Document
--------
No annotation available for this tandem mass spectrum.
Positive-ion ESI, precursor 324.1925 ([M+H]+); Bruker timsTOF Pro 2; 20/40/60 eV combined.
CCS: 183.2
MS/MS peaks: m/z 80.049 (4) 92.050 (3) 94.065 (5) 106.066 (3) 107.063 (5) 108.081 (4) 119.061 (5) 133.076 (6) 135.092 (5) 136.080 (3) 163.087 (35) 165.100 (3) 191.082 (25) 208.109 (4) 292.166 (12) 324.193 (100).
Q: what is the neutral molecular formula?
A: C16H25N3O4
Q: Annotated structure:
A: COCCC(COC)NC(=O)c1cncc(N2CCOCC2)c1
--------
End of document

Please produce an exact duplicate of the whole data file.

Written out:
No annotation available for this tandem mass spectrum.
Positive-ion ESI, precursor 324.1925 ([M+H]+); Bruker timsTOF Pro 2; 20/40/60 eV combined.
CCS: 183.2
MS/MS peaks: m/z 80.049 (4) 92.050 (3) 94.065 (5) 106.066 (3) 107.063 (5) 108.081 (4) 119.061 (5) 133.076 (6) 135.092 (5) 136.080 (3) 163.087 (35) 165.100 (3) 191.082 (25) 208.109 (4) 292.166 (12) 324.193 (100).
Q: what is the neutral molecular formula?
A: C16H25N3O4
Q: Annotated structure:
A: COCCC(COC)NC(=O)c1cncc(N2CCOCC2)c1